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Product Development and IP Considerations: A Marriage Made in Heaven?

Typically, R&D and the legal department don’t mix well. Some folks say it’s akin to oil and water, while others say it’s more like oil and vinegar. These two departments interact, but only after some vigorous mixing.

Two reasons for this sometimes conflicting relationship are: 1) R&D’s desire to move quickly on projects and 2) legal’s perceived “say no to risk” mentality. In other words, R&D is charged with the timely design and development of new products, while legal is tasked with ensuring that the company’s risk level is managed. Obviously, these two roles do not always align.

This article outlines the stages of the R&D process and the corresponding parallel issues that the legal department would want addressed either prior to or at the same time. The product development process for companies varies depending on upper management’s philosophy and experience. Some companies use the Single-Gate® system developed by Robert G. Cooper in which five gates exist, with each consisting of: 1) a deliverable (visible), 2) a criteria (test and meet) and 3) an output (decision – go/kill/hold/recycle). Other companies follow a modified version of the gate system, like the seven step program I will outline in this article.

No. 1: Concept/Disclosure/Initial Assessment
R&D may develop an internal idea on a product, or an outside physician may disclose a product concept. R&D will examine the idea and perform an initial assessment of whether the idea fits a need and is worth further evaluation.

At this first stage, legal will want pre-disclosure, a Non-Disclosure or Confidentiality Agreement (NDA) in place with the physician. Key elements covered by the NDA include the idea or technology, the identity of the discloser, the term of the agreement, the length of time that confidentiality will last and that the company has no obligation to move forward with development of the idea. If the physician is a regular contributor or consultant to the company, legal will want to ensure that a current Consulting and Assignment Agreement or a Product Development Agreement (PDA) is in place. Key elements that should appear in both of these agreements include duty to assign all IP to the company, reasonable non-compete with a tail, a right of first refusal on new ideas, royalty payments, terms and ownership rights to all improvements.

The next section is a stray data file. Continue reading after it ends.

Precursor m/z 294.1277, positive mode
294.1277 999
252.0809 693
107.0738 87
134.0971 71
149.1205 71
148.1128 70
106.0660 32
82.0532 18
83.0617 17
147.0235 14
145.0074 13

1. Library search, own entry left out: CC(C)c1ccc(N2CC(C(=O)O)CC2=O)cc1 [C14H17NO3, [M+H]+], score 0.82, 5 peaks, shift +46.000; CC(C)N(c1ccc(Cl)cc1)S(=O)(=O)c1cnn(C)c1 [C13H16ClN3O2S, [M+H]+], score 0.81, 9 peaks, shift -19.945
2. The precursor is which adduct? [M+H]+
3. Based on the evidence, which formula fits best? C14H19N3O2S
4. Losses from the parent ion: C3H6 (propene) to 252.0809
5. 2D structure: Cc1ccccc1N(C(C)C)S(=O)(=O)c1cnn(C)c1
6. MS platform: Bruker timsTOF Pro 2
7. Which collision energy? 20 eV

If the idea contributor is an employee, legal will need to confirm that the employee has either a signed employment contract in place or other documents that provide that the employee has (or will) assigned all ownership rights for all IP to the company and that all work is being done on a “work for hire” basis. Additionally, a reasonable non-compete and confidentiality agreement should be executed by the employee.

If the discloser is a University, legal will definitely need to be involved before any ideas are exchanged. Universities are notoriously difficult to work with because of their historical resistance to assign ownership rights of IP to a company.

In adding to the above agreements, legal may want to perform an initial IP landscape search to see what else is out there and to help R&D identify white spaces. Further, before too much time is invested, legal will also likely want to run a patentability search to see if the idea is actually protectable. Both of these searches would increase the efficiency of R&D during the initial assessment evaluation stage.

No. 2: Research and Development
The product development process commences once the idea is greenlit for further development and evaluation. Companies will likely assign a product development engineer to lead internal efforts of taking the idea from napkin sketch to a workable model. The legal department will definitely want to make sure that an up-to-date Consulting and Assignment Agreement or PDA is in place with the physician and that it covers improvements or additional discoveries that may occur during this second stage. Such an agreement must be signed before extensive R&D efforts are put into the project, because as the project evolves, the company will lose valuable negotiating leverage with the physician.

If the design concept was generated internally, legal will want to confirm that the employee’s assignment and other obligations are up to date. Also, the employment status of the idea discloser should be reviewed, because if this person has left, other legal documents must be confirmed to have been put in place, including a confidentiality agreement and a non-compete.